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Coastal Cleanup Removes Tons of Trash

DLNR TNC NPS and Sustainable Coastlines Volunteers

A collective, multi-organization effort to removing marine debris from Molokai’s north shore this summer resulted in removing 16 tons of litter from the island. Volunteers from Department of Land and Natural Resources, The Nature Conservancy, National Park Service and Sustainable Coastlines work to collect rubbish. Photo courtesy of Hawaii DLNR

DLNR News Release

Scattered across an expansive coastline of valleys, sea cliffs, boulders, and beaches, is a problem that affects everyone.

“It doesn’t matter the name you give it, marine debris, ocean litter, coastal trash, or where it came from,” said Molokai’s James Espaniola of the Department of Land and Natural Resources (DLNR). “The best thing to do is to get busy and do something about it.”

That is exactly what The Nature Conservancy Molokai (TNC-Molokai), Kalaupapa National Historical Park (KNHP) and the DLNR Division of Forestry and Wildlife’s (DOFAW) Natural Area Reserves System decided to do, removing 16 tons of trash from Molokai’s northern coastline.

James Espaniola DLNR

DLNR’s James Espaniola of Molokai. Photo courtesy of Hawaii DLNR.

Starting off the summer were short trips by TNC-Molokai, KNHP, Youth Conservation Corps interns, and volunteers covering 11 miles of the coast at Mo`omomi, Kalaupapa, and the remote valleys of Waikolu and Wailau. Sustainable Coastlines Hawaii also had its third annual coastal cleanup along 3.5 miles in Mo`omomi, loading up a 40-foot container. In late July, DLNR staff and the members of the East Molokai Watershed Partnership took on the challenge of covering an expansive area from Halawa to Waikolu, the most remote coastline on the island. Over 10 days they worked along bouldered shores, tangled hala forests, and at times passed along the remains of old Hawaii. With no roads, trails, or harbors, the only signs of civilization are countless tour helicopters and lots of trash. It comes from everywhere.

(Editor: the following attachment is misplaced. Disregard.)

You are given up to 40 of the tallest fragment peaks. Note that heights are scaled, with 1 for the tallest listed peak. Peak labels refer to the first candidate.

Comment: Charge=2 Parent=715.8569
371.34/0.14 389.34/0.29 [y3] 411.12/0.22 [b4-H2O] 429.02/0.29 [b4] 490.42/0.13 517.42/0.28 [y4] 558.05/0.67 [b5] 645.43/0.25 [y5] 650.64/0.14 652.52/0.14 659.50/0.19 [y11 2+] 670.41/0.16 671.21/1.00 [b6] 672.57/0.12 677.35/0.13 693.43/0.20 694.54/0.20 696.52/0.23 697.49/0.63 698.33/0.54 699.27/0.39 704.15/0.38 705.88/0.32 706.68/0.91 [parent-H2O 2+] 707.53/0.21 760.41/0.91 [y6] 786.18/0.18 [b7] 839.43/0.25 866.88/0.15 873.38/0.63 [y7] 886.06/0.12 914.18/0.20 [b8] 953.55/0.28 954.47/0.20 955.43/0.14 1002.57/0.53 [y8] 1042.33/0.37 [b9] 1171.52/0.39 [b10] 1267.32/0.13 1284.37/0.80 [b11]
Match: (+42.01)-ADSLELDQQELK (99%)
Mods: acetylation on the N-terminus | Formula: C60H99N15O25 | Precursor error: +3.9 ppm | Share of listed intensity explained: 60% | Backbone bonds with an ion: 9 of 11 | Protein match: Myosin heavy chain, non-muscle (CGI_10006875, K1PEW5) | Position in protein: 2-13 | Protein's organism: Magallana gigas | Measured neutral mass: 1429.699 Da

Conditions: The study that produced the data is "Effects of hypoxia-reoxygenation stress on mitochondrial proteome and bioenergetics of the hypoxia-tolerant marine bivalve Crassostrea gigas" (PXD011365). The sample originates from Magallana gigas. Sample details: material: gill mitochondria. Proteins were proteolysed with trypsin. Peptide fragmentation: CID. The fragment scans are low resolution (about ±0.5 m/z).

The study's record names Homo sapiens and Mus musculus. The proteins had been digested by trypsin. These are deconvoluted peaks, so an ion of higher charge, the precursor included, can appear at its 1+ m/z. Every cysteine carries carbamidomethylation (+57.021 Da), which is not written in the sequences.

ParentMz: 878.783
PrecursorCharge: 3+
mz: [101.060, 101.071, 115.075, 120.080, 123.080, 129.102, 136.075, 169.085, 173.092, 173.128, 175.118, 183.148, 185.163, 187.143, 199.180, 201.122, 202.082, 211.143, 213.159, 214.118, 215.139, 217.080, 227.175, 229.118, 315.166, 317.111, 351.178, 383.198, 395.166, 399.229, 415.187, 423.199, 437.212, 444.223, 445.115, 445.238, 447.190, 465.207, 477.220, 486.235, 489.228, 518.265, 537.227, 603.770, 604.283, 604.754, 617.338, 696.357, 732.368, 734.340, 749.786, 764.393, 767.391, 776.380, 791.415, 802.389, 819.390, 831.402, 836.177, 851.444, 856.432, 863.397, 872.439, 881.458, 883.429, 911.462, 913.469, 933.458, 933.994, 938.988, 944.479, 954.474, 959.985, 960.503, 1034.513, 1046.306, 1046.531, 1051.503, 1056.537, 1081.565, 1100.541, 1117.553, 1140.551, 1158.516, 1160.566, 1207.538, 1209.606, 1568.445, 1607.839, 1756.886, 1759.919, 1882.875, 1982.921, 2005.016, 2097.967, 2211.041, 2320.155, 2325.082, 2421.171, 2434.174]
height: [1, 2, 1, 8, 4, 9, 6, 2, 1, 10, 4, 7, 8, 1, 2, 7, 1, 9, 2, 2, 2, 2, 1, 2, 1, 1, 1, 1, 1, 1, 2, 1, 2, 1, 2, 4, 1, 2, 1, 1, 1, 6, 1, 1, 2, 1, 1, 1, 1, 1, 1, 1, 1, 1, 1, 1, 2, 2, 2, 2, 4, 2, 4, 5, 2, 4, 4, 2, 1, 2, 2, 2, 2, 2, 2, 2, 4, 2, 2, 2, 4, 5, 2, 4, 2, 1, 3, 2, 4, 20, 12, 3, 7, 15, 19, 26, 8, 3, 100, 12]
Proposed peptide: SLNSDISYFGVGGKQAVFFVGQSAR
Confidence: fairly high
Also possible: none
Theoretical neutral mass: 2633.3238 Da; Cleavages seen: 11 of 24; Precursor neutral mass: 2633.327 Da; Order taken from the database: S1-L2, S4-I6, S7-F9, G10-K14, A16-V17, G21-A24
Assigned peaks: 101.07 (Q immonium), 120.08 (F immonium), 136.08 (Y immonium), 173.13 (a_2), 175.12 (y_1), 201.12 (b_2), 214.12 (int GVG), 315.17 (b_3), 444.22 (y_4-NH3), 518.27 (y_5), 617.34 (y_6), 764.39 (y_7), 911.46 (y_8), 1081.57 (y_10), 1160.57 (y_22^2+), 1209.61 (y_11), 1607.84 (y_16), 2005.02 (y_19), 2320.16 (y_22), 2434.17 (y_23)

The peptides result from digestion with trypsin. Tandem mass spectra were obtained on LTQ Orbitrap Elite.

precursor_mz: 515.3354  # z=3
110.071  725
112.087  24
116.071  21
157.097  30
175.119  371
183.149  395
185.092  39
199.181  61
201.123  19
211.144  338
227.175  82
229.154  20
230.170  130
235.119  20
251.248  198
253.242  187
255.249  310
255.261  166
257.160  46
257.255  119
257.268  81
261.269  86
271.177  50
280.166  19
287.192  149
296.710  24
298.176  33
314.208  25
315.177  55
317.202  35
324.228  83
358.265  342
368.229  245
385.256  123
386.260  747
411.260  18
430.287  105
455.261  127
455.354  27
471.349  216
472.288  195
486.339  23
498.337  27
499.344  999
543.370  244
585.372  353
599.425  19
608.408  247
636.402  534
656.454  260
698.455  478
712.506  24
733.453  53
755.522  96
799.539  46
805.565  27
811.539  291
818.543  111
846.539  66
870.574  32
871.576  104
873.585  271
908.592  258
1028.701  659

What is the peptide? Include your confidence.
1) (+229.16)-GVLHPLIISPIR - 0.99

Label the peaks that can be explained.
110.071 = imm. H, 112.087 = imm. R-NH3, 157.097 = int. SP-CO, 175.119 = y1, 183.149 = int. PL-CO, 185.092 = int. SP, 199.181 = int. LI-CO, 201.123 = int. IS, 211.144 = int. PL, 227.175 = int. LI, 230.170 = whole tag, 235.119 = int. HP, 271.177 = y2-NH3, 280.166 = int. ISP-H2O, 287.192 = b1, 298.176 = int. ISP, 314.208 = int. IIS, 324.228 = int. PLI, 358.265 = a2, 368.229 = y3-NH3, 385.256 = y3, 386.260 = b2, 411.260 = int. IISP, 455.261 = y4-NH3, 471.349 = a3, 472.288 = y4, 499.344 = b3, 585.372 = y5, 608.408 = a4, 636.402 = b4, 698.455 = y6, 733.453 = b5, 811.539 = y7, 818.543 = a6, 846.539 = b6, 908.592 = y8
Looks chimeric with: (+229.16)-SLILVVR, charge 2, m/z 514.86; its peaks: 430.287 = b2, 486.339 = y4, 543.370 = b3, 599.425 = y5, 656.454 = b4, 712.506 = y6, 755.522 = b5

Complex logistics were needed to mitigate the hazards and avoid dangers involved in working in the tough terrain of surf, sea cliffs, and areas impassable by foot. There were many other obstacles, like an enormous tractor tire that almost maxed out the helicopters’ 1,000-pound carrying capacity. The challenging mission was funded by a State appropriation to DLNR to respond to marine debris. With the help of skilled chopper pilots, boats and donated jet ski support,staff, interns and volunteers cleaned almost every place where trash could accumulate between Kalaupapa and Halawa.

All trash was flown down the coast to Kalaupapa National Historical Park. Staff and volunteers of Sustainable Coastlines Hawaii then sorted what was going to be recycled and what was going to be burned for energy on Oahu. This effort ensured that none of the 30 dump trucks — or 16 tons — full of rubbish will go into landfills. The 22 miles of Molokai’s most remote and untouched coastline, includes two Natural Area Reserves (NARs)– Olokui and Puu Alii.

The 21 NARs on five islands range from high mountain forests filled with rare birds to coral reefs. DLNR and multiple partners battle a wide range of threats to protect these places, with the main focus as invasive species removal. Native wildlife and plants on the edge of extinction depend on this work to preserve the health of these areas.


One Response to “Coastal Cleanup Removes Tons of Trash”

  1. Chuck says:

    Sustainable Coastlines Hawaii then sorted what was going to be recycled and what was going to be burned for energy on Oahu.
    My ? is why was not the Non recycled stuff not burn on Molokai for Energy.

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